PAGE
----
So we know LSTF can achieve lots of different outcomes. But if we have a certain outcome in mind (without being so detailed as to specify the desired output time of every packet!), how do we pragmatically tune LSTF to achieve that outcome? The final part of the paper looks at three common objectives: minimising mean flow completion time, minimising tail packet delays, and achieving fairness.

Mean Flow Completion Time

Use slack(p) = flowsize(p)* D, where flowsize(p) is the size of the flow to which the packet p belongs, and D is a value much larger than the delay seen by any packet in the network. This turns out to compare very favourably with Shortest Remaining Processing Time (SRPT) – an algorithm shown to be close to optimal for this problem. Shortest Job First is another algorithm that produces results similar to SRPT for realistic heavy-tailed distributions.

Tail Packet Delay Minimisation

Use slack(p) = C, where C is a constant value eg. 1 sec. This makes LSTF equivalent to the FIFO+ algorithm for minimising tail packet delays in multi-hop networks. LSTF does slighly better than FIFO+ it turns out, as shown below:

With LSTF, packets that have traversed through more number (sic) of hops, and have therefore spent more slack in the network, get preference over shorter-RTT packets that have traversed through fewer hops. While this might produce a slight increase in the mean packet delay, it reduces the tail.

Fairness

LSTF can achieve asymptotic fairness – eventual convergence to the fair-share rate.

Use

where i(p) is the arrival time of the packet p at the ingress, and rest is an estimate of the fair-share rate r. This leads to asymptotic fairness for any value of rest that is less than r, as long as all flows use the same value. rest can be estimated using knowledge about the network topology and traffic matrices (exercise for the reader!).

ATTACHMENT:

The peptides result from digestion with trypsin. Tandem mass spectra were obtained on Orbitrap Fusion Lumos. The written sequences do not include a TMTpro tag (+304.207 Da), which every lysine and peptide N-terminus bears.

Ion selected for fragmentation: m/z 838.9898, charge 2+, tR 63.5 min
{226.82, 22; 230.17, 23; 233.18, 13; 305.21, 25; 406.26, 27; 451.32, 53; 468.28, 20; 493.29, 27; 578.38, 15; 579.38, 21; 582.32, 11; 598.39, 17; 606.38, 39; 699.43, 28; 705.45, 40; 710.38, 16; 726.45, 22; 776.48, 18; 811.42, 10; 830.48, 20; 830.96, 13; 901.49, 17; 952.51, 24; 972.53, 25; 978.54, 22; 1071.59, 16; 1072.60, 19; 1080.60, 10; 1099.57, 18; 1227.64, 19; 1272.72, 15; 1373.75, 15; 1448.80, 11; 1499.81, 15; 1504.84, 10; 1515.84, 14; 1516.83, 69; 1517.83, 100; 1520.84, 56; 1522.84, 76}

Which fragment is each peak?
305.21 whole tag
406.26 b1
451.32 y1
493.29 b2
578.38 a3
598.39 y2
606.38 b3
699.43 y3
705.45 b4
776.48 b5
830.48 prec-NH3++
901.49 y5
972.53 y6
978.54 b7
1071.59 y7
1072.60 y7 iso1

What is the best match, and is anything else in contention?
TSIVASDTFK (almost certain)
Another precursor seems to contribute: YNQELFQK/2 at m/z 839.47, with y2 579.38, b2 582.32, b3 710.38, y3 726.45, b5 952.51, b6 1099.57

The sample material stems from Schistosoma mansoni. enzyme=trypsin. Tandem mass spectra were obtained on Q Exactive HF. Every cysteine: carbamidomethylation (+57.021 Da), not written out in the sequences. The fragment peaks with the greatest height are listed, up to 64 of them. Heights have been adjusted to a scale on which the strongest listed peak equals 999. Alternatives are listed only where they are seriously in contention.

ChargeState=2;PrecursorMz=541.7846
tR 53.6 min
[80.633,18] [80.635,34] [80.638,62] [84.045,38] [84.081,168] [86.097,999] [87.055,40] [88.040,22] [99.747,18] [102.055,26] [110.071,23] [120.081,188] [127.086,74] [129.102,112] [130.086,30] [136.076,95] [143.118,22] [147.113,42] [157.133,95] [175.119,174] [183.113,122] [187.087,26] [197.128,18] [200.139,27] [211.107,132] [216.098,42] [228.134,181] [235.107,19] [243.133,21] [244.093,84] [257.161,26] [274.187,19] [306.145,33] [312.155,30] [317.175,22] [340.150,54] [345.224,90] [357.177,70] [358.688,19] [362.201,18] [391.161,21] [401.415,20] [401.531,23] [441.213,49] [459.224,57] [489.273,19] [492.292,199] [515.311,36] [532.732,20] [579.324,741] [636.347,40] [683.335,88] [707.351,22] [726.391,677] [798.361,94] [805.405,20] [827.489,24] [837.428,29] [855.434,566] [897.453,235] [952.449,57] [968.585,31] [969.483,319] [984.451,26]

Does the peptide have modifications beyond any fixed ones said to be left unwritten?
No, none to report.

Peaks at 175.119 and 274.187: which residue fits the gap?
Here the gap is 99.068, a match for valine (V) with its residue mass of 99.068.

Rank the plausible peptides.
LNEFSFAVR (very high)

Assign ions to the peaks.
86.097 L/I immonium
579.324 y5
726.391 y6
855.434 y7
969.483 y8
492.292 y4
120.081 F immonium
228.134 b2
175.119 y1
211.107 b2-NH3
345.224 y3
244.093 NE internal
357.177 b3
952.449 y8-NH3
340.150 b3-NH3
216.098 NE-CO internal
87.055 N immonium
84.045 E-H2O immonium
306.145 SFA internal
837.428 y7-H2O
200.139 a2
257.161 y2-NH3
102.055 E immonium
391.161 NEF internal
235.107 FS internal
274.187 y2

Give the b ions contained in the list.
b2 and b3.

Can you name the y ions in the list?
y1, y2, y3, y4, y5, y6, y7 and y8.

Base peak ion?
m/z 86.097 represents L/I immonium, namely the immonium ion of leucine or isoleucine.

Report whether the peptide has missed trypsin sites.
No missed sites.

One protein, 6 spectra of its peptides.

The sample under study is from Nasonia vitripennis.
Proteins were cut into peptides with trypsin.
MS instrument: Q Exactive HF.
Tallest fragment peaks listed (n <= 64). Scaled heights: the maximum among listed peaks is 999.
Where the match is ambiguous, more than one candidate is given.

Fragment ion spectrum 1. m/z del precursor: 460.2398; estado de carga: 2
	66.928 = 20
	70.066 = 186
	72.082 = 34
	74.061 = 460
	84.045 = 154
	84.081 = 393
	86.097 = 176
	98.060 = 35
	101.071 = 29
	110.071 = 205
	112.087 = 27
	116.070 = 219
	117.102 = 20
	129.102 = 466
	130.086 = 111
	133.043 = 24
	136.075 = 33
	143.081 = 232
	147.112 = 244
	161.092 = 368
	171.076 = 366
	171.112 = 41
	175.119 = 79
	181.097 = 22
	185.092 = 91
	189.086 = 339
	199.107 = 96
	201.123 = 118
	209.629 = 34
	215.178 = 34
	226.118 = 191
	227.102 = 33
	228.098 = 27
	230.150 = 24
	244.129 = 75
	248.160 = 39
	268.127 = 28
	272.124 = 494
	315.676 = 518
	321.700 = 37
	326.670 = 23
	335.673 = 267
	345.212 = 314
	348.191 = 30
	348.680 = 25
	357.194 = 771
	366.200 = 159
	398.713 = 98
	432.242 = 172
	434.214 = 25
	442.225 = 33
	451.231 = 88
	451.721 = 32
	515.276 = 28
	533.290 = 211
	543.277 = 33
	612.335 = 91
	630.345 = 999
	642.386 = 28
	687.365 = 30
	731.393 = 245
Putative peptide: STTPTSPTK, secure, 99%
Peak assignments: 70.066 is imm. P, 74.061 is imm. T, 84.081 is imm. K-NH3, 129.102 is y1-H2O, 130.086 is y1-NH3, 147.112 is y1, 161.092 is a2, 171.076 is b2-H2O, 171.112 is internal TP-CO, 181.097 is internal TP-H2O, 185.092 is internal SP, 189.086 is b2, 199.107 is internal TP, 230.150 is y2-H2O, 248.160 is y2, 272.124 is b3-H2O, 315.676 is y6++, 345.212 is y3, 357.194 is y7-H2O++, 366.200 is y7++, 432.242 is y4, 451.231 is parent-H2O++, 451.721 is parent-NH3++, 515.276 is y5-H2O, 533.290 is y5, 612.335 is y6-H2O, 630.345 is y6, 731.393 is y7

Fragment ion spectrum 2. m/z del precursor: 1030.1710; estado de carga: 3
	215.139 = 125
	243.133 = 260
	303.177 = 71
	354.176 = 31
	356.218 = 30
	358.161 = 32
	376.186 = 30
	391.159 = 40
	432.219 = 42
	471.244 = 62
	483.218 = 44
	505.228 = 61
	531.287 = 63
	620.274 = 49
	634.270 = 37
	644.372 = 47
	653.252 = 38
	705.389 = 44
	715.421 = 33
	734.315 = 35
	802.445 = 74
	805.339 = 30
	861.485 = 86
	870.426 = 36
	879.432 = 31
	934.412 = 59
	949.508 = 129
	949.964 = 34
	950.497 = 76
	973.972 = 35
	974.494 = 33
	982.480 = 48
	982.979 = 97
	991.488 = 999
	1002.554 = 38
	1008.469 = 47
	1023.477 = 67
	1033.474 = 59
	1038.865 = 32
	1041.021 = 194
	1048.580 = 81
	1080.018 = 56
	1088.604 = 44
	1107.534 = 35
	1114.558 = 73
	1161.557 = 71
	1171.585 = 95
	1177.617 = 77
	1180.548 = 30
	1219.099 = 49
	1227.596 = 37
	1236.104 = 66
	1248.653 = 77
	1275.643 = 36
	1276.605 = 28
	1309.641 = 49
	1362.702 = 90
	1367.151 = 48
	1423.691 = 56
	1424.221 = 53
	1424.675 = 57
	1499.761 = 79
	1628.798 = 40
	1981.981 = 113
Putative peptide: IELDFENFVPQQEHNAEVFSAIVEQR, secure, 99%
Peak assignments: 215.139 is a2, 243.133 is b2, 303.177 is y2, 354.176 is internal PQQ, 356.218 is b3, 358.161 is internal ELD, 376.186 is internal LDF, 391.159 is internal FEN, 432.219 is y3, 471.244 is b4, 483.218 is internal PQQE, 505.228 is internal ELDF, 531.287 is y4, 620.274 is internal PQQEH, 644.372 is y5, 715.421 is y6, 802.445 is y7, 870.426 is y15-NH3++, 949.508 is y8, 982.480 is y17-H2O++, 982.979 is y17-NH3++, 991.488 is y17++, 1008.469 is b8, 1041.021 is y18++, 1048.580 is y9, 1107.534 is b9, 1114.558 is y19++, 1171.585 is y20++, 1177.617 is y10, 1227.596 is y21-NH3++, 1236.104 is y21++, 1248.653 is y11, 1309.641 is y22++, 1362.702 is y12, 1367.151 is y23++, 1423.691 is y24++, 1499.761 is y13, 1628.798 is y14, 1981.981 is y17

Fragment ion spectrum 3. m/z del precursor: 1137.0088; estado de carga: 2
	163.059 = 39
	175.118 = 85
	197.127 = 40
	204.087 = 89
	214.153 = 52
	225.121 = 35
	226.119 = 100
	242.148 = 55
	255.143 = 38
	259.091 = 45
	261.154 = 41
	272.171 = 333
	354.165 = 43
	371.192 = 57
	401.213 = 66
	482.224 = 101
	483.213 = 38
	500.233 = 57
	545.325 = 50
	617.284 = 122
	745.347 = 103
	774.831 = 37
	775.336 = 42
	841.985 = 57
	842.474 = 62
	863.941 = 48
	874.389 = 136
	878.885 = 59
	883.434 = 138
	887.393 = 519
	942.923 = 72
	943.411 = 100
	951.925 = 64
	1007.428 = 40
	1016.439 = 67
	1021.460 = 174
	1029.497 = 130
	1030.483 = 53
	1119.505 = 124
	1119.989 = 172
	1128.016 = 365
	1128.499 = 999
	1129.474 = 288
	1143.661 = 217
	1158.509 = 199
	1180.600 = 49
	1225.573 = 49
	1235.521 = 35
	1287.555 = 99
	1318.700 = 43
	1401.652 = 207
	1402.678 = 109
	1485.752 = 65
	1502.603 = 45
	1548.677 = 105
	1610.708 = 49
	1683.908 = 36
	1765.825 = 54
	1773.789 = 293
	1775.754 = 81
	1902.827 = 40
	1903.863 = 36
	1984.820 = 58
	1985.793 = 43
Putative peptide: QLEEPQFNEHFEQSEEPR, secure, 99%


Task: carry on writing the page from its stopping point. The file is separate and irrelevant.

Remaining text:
Figure 4 shown the fairness computed using Jain’s Fairness Index, from the throughput each flow receives per millisecond. Since we use the throughput received by each of the 90 flows to compute the fairness index, it reaches 1 with FQ only at 5ms, after all the flows have started. We see that LSTF is able to converge to perfect fairness even when rest is 100x smaller than r. It converges slightly sooner when rest is closer to r, though the subsequent differences in the time to convergence decrease with decreasing values of rest.

6 Comments leave one →
  1. Stefan permalink
    March 22, 2016 9:00 am

    I enjoy reading your blog. Great job on reading all these papers and posting interesting summaries!

    In “The Rules” section you define e() but don’t seem to use it. You also use o() without definining it. Is e() actually the same as o()? Perhaps it’s a typo.

  2. Zteve permalink
    March 22, 2016 9:26 am

    It seems as if o(p) and e(p) are muddled — are you intending to write o(p) everywhere? The paper (quotations) seems to use ingress and egress to denote the input and output points of the internal network (presumably at either end of the path(p)) and so i(p) should be called the input time: the time at which that packet arrives at ingress; and o(p) should be called the output time: the time at which the packet leaves from egress. Can you make this clearer, please?

    • March 22, 2016 10:06 am

      Hi Steve, e(p) should be o(p) everywhere it appears – it is the output/egress time (terms used interchangeably). I’ll fix any e(p)s when I get back to a computer later on today. Thanks, A.